After revealing himself to de Winter, Athos takes the death warrant from her and later tells d'Artagnan of the plot. D'Artagnan sends his servant Planchet to warn the Duke. In England, de Winter asks Buckingham not to help the rebels, but he refuses. De Winter tries to assassinate him, but she is captured. Buckingham has his servant Felton lock her away in the Tower of London, but she seduces Felton and convinces him that Buckingham is his enemy. Felton helps her to escape and return to France, then murders Buckingham before Planchet can warn him. Soon after, La Rochelle surrenders.
Rochefort and de Winter are still intent on killing d'Artagnan and Constance. With a force of guards, they occupy the convent at Armentieres and battle all four musketeers when they arrive. While Rochefort and his men hold the musketeers at bay, de Winter strangles Constance. Athos captures de Winter; D'Artagnan duels Rochefort and apparently kills him with a lunge through the chest (though it is revealed in the sequel The Return of the Musketeers that he actually survived the wound). The four musketeers sentence de Winter to death by beheading, and they hire an executioner to carry out the punishment. Afterward, they are arrested by the Cardinal's guards.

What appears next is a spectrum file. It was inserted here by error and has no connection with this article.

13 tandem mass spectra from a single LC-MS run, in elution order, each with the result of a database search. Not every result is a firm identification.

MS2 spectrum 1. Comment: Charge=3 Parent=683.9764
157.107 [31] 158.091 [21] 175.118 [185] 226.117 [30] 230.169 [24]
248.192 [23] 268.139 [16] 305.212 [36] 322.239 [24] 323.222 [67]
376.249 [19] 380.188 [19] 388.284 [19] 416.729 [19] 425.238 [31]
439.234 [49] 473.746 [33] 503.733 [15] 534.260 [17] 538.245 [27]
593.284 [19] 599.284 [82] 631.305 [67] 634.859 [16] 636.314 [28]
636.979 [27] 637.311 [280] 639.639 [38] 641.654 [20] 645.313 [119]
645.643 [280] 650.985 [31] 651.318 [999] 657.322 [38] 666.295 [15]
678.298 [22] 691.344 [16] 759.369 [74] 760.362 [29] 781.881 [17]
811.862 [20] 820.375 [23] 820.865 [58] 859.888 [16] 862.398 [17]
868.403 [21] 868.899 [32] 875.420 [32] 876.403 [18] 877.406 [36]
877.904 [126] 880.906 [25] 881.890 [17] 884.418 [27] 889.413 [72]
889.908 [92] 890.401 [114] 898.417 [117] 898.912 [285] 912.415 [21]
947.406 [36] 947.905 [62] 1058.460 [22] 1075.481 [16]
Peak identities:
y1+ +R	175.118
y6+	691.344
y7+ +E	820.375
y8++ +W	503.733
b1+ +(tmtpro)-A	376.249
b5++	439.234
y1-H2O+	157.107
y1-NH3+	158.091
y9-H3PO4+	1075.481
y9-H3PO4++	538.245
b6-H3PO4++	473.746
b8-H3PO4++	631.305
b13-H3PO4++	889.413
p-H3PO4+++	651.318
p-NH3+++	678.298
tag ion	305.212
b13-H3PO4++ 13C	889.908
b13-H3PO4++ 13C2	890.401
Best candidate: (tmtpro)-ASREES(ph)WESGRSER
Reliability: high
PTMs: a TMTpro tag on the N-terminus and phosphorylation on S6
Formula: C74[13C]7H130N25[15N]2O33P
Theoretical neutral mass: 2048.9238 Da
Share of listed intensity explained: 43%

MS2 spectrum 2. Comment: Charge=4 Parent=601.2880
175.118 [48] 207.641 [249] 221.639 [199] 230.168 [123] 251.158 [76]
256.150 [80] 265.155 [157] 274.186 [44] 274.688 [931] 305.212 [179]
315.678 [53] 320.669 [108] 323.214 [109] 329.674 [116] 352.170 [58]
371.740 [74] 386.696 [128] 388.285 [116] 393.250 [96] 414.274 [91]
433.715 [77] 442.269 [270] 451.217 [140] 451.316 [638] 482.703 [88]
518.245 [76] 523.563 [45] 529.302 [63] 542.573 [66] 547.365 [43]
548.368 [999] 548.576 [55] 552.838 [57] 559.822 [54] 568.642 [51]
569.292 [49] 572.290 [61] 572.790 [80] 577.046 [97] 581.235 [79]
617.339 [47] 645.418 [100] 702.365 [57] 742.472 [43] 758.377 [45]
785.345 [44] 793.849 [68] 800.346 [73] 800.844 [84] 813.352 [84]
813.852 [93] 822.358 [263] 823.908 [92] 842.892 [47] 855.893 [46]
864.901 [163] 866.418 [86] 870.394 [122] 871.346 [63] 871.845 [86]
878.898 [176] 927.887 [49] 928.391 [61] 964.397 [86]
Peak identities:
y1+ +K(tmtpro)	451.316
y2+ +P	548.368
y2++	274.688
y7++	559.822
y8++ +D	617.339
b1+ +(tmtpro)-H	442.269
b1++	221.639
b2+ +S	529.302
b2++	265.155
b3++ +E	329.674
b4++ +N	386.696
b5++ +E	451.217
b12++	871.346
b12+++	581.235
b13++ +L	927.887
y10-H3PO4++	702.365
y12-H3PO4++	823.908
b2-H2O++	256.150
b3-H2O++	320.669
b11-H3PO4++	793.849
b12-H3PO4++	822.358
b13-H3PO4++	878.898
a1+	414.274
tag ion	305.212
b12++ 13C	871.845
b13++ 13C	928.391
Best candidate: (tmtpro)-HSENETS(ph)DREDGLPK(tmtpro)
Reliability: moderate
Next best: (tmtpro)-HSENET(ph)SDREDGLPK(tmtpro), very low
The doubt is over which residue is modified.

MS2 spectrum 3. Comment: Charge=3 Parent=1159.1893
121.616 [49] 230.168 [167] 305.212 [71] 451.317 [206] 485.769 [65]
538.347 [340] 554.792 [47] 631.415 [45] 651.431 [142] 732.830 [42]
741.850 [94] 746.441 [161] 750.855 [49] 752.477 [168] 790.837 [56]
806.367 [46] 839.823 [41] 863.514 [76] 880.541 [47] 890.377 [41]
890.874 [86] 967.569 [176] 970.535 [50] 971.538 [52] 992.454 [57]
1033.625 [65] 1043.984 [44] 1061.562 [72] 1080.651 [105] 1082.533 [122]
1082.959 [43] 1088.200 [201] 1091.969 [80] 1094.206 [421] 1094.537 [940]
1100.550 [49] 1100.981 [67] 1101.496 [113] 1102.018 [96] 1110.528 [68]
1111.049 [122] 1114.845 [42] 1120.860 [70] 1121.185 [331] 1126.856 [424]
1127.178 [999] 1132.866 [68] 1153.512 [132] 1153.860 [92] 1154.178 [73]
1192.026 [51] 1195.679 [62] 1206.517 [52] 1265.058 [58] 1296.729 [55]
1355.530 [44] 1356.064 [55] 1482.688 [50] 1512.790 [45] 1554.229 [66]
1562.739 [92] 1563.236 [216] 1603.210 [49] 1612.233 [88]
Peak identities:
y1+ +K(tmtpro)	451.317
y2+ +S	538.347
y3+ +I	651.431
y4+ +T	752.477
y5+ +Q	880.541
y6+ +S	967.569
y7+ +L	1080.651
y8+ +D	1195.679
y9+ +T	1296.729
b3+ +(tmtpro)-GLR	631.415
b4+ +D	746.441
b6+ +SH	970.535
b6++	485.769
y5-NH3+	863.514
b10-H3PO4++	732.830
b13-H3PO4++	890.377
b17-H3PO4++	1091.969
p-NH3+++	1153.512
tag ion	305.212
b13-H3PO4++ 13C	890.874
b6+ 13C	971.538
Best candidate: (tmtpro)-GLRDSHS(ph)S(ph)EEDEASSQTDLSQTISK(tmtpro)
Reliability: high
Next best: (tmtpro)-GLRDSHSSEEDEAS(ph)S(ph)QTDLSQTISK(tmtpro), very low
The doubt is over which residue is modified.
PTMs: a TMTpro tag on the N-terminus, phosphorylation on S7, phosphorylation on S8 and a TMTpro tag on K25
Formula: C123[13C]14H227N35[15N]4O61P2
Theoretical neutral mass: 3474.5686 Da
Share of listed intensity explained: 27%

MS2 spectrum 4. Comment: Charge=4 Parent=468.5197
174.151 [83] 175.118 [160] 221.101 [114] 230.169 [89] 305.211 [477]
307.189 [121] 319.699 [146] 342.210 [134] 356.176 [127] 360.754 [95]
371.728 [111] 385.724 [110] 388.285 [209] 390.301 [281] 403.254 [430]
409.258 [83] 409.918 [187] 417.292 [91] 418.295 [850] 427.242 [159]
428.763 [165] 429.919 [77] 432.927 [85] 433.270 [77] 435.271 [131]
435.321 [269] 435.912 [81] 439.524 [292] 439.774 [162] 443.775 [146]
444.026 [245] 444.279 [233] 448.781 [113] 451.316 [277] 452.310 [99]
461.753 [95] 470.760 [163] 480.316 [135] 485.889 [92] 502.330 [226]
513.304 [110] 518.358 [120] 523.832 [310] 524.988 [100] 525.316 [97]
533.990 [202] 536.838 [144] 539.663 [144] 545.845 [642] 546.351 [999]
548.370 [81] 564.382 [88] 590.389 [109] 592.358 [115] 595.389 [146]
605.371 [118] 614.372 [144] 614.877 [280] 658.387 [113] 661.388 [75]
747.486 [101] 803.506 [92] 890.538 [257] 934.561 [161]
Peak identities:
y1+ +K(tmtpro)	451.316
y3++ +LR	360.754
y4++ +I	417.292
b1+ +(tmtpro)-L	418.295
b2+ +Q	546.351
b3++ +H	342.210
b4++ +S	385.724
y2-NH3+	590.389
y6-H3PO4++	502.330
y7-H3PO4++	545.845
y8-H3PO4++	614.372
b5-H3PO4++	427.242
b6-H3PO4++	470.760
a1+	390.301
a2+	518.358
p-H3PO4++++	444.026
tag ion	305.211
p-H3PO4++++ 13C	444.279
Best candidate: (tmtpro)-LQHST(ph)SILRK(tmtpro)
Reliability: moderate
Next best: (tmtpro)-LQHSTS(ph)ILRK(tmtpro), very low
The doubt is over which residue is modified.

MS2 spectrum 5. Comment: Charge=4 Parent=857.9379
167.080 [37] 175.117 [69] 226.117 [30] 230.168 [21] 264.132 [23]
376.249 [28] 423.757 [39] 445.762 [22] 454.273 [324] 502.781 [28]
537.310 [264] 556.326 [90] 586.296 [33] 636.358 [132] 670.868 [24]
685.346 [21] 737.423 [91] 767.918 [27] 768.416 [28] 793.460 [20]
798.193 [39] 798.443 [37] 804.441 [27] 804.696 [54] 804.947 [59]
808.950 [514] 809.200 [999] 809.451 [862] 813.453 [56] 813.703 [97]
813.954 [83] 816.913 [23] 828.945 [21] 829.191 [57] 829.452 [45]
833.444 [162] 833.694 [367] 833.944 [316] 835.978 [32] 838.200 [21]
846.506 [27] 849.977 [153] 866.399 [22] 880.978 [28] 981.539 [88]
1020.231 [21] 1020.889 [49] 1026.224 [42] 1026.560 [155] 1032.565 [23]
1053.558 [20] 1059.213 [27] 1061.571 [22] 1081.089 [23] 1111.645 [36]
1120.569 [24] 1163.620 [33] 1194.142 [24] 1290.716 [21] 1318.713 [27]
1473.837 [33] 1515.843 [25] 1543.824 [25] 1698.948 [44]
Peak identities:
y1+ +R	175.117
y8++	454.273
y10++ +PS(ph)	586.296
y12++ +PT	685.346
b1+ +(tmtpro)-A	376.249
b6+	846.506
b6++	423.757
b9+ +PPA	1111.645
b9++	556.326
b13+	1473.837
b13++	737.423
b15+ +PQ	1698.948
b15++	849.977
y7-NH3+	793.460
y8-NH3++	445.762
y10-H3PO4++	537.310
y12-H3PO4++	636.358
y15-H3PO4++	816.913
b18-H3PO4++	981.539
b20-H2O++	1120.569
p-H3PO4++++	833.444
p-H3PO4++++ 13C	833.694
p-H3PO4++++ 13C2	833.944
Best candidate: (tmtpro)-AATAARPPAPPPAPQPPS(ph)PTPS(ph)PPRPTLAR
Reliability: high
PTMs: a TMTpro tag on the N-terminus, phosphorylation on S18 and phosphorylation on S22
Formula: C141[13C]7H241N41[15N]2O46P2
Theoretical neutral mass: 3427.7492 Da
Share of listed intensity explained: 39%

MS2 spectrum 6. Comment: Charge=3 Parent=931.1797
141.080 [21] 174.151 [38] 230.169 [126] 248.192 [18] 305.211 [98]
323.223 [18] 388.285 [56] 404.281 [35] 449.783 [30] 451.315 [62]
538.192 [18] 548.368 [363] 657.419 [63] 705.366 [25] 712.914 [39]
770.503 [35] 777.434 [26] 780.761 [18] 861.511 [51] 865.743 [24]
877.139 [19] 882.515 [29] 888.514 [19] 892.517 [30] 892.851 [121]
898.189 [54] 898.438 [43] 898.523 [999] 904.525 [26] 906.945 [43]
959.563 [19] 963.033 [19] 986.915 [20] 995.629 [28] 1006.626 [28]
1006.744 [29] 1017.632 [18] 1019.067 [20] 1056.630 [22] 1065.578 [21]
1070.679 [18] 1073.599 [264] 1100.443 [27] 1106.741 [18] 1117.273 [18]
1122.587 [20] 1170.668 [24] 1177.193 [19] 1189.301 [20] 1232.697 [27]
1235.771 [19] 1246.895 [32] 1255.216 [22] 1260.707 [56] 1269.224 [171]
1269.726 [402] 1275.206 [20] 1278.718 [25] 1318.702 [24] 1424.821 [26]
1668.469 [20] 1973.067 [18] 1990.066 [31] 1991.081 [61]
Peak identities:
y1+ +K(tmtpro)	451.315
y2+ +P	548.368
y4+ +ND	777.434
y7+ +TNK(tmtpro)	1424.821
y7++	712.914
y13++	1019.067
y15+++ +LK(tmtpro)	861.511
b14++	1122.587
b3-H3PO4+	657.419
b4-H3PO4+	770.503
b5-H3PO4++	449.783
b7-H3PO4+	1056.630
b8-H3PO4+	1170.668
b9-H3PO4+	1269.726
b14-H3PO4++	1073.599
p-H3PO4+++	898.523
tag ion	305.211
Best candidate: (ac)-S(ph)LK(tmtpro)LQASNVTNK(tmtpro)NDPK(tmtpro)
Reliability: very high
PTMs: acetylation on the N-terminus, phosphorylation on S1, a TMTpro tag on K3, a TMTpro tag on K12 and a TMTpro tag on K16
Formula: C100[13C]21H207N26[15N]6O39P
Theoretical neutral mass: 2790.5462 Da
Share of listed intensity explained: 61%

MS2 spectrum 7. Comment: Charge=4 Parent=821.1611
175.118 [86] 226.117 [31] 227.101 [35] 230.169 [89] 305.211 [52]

Richelieu charges d'Artagnan with murder for killing a valuable servant of the State, but d'Artagnan shows him the signed death warrant which, due to its ambiguous phrasing, appears to authorize d'Artagnan's actions. Defeated and quite impressed at d'Artagnan's achievement, the Cardinal offers him a commission for either him or one of his three friends to become an officer. Athos, Porthos, and Aramis all reject it, and d'Artagnan is promoted to Lieutenant of the Musketeers.
- Michael York as d'Artagnan
- Oliver Reed as Athos
- Frank Finlay as Porthos
- Richard Chamberlain as Aramis
- Jean-Pierre Cassel as Louis XIII
- Geraldine Chaplin as Anne of Austria
- Charlton Heston as Cardinal Richelieu
- Faye Dunaway as Milady de Winter
- Christopher Lee as the Count De Rochefort